The evidence considered by the ALJ reveals that claimant was involved in a work-related accident while driving a log truck on March 16, 2001. He was admitted to Wadley Regional Medical Center on that day with multiple abrasions and contusions and headache, but neurologically he was sound and there were no complaints of any tenderness in the neck or arms. Claimant's X rays showed a negative portable two view examination of the cervical spine and thoracic spine and the X ray of claimant's lumbar spine revealed degenerative disc disease at the L5-S1 level with associated mild anterolisthesis and suspected spondylolysis. A CT of claimant's head showed a thickening of the sphenoid and ethmoid sinuses which could have been related to the trauma claimant suffered or chronic inflammatory disease. Claimant returned to the hospital on March 22, 2001, complaining of neck pain and tingling down the right arm. A CT taken of the cervical spine was normal. Claimant was diagnosed with cervical strain. Claimant returned on April 9, 2001, to undergo an MRI of the cervical spine which indicated central disc protrusion at the C6-7 level with mild associated spinal canal stenosis but was otherwise unremarkable.
Claimant began seeing orthopedist Dr. Odor in April 2001. Claimant's chief complaint was neck pain with radiation down the right shoulder and arm. Claimant indicated his pain was not getting better and he was unable to work. Upon examination, Dr. Odor noted claimant's limited cervical motion secondary to pain and weakness of the right triceps when compared to the left. He stated there was some numbness in the right C-7 distribution and mild cervical spasm, reflexes were symmetric, and there were no upper motor neuron signs. He reviewed the MRI and observed mild cord compression and mild to moderate compression of the right C-7 nerve root. He assessed claimant with cervical disc herniation at C6-7 with right C-7 radiculopathy. When claimant returned in June 2001, Dr. Odor indicated in progress notes that he was doing worse and had ongoing pain down his right arm. Dr. Odor recommended surgery for a herniated disc since claimant had failed to respond to conservative care. Claimant underwent cervical microscopic discetomy at C6-7, anterior cervical interbody fusion with radial ring Allograft and demineralized bone matrix, and anterior spinal instrumentation with cervical spine locking plate Synthes C6-7 on July 17, 2001. He returned for a follow-up appointment on August 23, 2001, and Dr. Odor noted he was progressing well. He stated that claimant's arm pain had completely resolved, but he did still experience occasional muscle spasms which Dr. Odor considered normal. Dr. Odor recommended claimant begin a physical therapy program two times per week for six weeks. In October 2001 claimant again reported to Dr. Odor that his arm pain was completely resolved and his arms felt stronger and were without any numbness or tingling. Although he still had some soreness in his neck and his graft did not appear to be completely consolidated, X rays showed that the C6-7 level was stable without movement. Dr. Odor recommended that claimant increase his activities and return to work with instructions to avoid overhead straining. Claimant returned to Dr. Odor in January 2002, and he was found to be doing very well. Although claimant occasionally had symptoms in the back of his neck, he felt much better than before surgery and his X rays showed his fusion was solid. Dr. Odor found claimant's range of motion to be good and he had a normal neurological examination. He released claimant from further care and noted that he could return to work with instructions to avoid repetitive overhead lifting.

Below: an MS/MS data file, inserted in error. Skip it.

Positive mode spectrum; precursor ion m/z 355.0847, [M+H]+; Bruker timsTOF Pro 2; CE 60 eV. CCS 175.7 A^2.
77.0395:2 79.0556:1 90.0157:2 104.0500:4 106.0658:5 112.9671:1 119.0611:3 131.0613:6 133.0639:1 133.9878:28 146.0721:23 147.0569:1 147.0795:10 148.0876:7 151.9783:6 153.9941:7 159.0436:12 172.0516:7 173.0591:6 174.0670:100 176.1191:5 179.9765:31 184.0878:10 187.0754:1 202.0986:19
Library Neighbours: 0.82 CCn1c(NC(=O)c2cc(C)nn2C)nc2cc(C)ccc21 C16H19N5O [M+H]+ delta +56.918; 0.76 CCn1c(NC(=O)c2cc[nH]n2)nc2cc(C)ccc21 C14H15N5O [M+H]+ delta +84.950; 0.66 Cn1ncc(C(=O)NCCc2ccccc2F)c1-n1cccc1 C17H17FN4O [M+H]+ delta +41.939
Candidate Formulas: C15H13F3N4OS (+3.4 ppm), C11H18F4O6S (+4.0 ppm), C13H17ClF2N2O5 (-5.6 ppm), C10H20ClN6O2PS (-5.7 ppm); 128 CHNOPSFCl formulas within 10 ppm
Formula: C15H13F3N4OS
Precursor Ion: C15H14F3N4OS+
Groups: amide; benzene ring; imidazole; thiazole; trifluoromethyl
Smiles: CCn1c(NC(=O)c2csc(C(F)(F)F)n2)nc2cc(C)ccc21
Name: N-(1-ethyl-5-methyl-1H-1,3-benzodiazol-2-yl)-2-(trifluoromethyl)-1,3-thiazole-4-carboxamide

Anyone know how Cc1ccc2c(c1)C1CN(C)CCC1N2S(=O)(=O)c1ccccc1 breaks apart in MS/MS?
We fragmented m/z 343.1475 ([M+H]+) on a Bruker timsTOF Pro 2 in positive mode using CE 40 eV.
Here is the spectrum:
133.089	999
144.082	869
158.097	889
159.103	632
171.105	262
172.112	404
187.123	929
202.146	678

Aplt. App., Tab 7 at 212-14 (citations omitted); see also id., Tab 4 at 134-35, 140-45.
B. Development of the Administrative Record.
"[U]nlike the typical judicial proceeding, a social security disability hearing is nonadversarial, with the ALJ responsible in every case to ensure that an adequate record is developed during the disability hearing consistent with the issues raised." Hawkins v. Chater, 113 F.3d 1162, 1164 (10th Cir. 1997) (internal citation and quotation marks omitted). In particular, in appropriate cases, the ALJ may have a duty to order a consultative medical examination. As we have explained,